This talk summarizes the interactions of the unwholesome cetasikas, the categories whose function manifests as confusion and distress (dukkha). The five hindrances were described in terms of the cetasikas involved, including the “ethically malleable” conditioners mentioned in earlier talks. These descriptions were followed by discussion among those attending regarding how to recognize the dysfunctional manifestations of the unwholesome cetasikas while meditating or during daily life routines.
During this dialogue, Peter first described the classical way of understanding the hindrance of aversion and ill-will. He then provided a review of current neurobiological understanding of how various brain structures process incoming stimuli to assess for either threat or reward. During this phase, he explained the close association between the avoidance of unpleasant feeling and the onset of addictive behaviors. This was linked to the emphasis placed on serenity in the various 12-step organizations, particularly the 11th step regarding daily meditation and prayer. This was followed by a clarifying dialogue among the sangha members about this process. Next week’s talk will explore more directly how we can notice the arising of aversion , the nature of arisen aversion, how to dissolve aversion and how to avoid the future arising of aversion.
During this talk, Peter explained how these seven factors, led by mindfulness, function. Initially, in their undeveloped, weakest form, they apply a counter to the action of the five hindrances. As the hindrances are set aside and the function of the mind becomes clarified, coherent and energized, the seven factors are matured in their function: “During the first stages of practice, they function to ward of the demons; as that is accomplished, they function to feed the angels!” The angels are mental clarity, compassion, generosity, kindness, etc.
During this talk on the second night of the 2014 one week retreat, Peter talked of the contemporary views on karma, relating this to the characteristics of the five hindrances. Ways to use the skills developed during the retreat to set the hindrances aside were described, setting the stage for the cultivation of concentration and tranquility, which would then be applied to the practice of vipassana.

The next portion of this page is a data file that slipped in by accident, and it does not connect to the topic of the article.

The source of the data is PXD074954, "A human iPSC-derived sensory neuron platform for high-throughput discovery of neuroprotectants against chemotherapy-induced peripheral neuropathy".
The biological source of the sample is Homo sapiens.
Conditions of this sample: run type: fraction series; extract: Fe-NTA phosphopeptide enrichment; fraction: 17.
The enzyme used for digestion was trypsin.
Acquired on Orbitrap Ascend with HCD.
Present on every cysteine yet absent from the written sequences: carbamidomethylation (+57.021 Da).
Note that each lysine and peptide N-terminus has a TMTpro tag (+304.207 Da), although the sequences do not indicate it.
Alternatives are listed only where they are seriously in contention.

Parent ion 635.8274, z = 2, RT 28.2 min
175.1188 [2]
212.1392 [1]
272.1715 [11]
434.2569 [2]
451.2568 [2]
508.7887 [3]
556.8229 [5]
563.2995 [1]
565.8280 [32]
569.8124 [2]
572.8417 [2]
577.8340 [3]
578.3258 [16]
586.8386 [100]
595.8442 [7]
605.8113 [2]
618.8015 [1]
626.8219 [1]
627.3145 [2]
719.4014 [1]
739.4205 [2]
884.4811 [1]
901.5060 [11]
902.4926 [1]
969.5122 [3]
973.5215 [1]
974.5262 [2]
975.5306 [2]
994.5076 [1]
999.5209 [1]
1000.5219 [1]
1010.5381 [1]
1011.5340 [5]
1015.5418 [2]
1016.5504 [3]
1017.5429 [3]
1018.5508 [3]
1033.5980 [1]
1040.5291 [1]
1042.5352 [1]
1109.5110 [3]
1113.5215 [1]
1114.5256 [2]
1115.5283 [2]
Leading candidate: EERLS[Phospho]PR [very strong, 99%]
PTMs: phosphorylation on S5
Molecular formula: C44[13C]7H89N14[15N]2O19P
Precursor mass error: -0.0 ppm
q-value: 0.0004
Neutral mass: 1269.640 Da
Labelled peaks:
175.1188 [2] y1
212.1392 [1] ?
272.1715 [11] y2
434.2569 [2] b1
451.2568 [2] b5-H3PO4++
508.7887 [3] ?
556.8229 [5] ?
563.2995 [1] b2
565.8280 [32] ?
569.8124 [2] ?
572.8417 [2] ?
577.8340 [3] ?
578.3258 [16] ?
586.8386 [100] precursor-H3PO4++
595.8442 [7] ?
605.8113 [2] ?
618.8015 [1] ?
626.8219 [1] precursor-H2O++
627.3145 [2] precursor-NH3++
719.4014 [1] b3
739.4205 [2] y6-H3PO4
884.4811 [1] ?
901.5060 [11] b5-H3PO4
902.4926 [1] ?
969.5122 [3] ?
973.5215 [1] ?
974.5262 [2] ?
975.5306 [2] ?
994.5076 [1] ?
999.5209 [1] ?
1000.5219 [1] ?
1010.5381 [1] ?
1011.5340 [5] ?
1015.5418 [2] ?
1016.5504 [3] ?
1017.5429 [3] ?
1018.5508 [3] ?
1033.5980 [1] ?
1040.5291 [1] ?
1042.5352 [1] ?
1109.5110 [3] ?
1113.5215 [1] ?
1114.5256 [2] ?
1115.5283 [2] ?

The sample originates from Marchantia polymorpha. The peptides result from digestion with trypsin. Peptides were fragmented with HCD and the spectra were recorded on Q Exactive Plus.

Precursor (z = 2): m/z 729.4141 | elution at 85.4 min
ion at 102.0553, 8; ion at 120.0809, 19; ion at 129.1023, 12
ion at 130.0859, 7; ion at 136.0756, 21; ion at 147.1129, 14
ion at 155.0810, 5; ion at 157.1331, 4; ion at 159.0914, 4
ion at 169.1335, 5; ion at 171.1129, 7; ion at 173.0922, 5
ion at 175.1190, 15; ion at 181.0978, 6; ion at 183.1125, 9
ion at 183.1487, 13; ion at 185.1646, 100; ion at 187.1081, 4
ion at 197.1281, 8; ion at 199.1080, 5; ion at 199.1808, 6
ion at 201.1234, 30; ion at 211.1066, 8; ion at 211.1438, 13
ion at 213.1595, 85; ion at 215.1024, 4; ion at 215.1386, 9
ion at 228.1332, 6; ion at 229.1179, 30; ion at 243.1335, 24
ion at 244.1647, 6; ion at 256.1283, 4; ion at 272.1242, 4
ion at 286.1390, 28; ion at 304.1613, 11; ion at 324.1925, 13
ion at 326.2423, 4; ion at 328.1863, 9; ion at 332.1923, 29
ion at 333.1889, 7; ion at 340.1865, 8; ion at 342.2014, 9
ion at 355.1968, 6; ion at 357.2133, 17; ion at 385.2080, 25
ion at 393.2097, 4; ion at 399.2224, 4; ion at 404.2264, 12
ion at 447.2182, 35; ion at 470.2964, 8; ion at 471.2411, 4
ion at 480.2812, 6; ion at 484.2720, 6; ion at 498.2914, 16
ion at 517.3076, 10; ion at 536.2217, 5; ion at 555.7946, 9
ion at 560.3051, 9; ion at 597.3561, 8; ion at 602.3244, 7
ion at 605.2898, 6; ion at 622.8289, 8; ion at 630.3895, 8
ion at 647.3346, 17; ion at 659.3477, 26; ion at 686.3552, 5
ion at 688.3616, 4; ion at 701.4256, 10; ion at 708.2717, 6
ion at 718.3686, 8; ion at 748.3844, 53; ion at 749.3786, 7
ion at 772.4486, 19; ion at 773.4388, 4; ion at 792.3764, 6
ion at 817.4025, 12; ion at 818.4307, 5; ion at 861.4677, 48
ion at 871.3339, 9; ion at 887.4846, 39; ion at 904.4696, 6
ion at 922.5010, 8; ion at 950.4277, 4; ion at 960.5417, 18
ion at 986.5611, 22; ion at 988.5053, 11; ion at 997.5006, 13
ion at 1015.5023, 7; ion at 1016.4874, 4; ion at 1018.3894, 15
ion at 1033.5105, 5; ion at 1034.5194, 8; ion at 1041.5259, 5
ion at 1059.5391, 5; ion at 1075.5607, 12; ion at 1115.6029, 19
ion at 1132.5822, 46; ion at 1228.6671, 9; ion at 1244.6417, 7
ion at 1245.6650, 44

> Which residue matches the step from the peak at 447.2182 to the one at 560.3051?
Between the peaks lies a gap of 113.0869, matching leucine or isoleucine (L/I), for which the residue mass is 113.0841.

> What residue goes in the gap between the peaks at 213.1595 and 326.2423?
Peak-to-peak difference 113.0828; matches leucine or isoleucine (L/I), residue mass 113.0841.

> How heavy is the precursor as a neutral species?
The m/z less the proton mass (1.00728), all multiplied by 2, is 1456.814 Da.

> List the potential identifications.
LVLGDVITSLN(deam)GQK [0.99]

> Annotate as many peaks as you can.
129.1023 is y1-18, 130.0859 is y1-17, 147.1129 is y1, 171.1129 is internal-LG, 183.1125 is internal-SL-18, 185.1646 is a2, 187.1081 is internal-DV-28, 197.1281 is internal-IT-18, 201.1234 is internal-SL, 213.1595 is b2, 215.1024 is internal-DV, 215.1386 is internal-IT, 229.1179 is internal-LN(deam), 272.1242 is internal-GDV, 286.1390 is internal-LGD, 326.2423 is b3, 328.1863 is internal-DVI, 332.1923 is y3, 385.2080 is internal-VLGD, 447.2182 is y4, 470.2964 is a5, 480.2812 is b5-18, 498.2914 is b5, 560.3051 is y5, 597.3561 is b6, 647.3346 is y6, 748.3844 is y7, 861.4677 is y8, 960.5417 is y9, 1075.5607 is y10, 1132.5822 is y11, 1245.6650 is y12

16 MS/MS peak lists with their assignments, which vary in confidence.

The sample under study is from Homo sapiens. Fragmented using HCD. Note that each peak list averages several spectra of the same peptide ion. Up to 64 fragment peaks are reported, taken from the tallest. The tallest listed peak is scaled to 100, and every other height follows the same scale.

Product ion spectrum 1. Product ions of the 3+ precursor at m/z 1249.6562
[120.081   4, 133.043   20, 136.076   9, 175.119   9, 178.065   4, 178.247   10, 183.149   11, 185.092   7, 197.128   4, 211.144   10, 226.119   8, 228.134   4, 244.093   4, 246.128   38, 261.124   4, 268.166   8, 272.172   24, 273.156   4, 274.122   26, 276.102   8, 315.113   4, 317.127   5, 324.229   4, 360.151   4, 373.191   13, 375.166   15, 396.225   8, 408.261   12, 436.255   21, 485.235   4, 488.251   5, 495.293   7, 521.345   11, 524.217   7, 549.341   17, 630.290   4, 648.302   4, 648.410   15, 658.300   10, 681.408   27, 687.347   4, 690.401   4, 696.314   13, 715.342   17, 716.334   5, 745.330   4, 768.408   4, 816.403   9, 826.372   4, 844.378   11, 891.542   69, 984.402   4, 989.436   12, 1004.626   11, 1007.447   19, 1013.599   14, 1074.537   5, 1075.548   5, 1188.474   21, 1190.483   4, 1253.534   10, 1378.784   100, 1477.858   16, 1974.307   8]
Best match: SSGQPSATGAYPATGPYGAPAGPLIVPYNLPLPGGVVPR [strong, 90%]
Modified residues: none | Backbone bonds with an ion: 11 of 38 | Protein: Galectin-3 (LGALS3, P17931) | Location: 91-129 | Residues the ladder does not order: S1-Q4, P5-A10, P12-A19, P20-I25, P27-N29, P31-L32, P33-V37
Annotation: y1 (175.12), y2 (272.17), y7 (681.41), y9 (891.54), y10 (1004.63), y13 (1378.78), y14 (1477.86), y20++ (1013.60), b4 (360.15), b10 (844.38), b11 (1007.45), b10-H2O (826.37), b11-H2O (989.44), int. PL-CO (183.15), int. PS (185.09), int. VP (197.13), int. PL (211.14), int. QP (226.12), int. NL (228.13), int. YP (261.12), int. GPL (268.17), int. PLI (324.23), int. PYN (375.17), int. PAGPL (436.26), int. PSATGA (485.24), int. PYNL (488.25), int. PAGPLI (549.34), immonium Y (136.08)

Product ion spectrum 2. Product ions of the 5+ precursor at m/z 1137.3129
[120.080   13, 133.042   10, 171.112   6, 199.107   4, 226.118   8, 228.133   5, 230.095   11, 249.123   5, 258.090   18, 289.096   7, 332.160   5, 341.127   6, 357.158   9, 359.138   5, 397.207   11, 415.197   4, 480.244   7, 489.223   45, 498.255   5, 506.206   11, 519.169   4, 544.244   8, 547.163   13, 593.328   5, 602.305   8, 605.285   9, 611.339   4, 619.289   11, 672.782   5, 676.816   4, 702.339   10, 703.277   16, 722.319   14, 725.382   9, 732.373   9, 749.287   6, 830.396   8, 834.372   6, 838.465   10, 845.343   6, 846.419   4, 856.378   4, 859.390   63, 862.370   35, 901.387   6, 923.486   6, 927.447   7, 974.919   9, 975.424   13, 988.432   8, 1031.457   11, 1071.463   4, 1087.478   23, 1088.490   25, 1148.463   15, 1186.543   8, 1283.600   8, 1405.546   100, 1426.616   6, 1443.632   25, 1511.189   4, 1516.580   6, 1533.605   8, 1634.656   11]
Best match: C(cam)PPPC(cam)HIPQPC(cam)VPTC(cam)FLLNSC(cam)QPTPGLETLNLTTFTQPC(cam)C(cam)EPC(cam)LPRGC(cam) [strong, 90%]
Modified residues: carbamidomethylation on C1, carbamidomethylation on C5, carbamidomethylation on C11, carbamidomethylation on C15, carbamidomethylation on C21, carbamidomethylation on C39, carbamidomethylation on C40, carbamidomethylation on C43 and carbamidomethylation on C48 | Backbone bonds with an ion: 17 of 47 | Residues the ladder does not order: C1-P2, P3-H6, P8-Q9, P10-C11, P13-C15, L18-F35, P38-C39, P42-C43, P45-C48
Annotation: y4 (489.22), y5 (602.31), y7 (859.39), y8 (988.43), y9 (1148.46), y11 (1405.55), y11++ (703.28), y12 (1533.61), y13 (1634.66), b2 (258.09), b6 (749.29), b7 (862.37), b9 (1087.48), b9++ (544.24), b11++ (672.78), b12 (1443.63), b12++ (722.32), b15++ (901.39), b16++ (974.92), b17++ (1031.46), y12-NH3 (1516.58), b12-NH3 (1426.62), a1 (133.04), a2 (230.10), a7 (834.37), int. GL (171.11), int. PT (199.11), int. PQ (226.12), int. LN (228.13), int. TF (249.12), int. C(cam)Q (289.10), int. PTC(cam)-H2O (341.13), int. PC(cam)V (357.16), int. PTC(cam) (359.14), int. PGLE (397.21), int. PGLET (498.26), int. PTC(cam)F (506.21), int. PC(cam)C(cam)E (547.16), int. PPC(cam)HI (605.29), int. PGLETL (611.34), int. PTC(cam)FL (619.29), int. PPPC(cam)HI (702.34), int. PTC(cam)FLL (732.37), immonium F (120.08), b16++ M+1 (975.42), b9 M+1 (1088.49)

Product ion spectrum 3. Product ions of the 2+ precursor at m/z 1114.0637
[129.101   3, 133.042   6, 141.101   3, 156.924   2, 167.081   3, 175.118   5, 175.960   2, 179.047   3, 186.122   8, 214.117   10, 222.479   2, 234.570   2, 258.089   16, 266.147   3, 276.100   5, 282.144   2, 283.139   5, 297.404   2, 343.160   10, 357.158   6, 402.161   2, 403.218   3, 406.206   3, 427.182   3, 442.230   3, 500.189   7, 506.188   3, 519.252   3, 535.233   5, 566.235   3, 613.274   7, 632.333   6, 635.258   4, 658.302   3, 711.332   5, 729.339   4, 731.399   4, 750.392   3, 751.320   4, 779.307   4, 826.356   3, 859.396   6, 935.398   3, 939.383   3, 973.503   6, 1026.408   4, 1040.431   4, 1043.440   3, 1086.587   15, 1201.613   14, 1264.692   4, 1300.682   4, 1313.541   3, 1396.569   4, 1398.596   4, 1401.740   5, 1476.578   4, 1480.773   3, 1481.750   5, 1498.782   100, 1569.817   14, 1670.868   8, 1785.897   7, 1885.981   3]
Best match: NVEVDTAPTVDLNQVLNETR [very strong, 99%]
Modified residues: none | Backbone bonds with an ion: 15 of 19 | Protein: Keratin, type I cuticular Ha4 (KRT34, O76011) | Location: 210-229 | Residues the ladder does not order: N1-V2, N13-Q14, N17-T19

Pursuing the development of a more integrated personality prior to spiritual transcendence, Peter described sentient beings as “energy transformation” beings, emphasizing that the five hindrances (sense desire, aversion and ill will, sloth and torpor, restlessness and worry, and skeptical doubt) are “energy dumps”. The first steps on the path involve developing the ability to focus attention on breath awareness to concentrate and calm the mind, combined with the ability to be mindful of distractions away from breath awareness and to turn attention away from the distractions and back to the breath. Each hindrance was described as to characteristics and impact on the body/mind processes. Classical antidotes for the hindrances were also described. The freed up energy from ongoing breath awareness can then be available for cultivating vipassana, which is the ability to note the emergence, fulfillment, and dissolution of self states, in order to further personality integration.
This is the last of the talks about the five hindrances in our series of dialogues reviewing the Satipatthana Sutta. Skeptical Doubt is perplexity and a lack of confidence as a condition of the mind. In the discussion, the role of the Five Powers was also reviewed.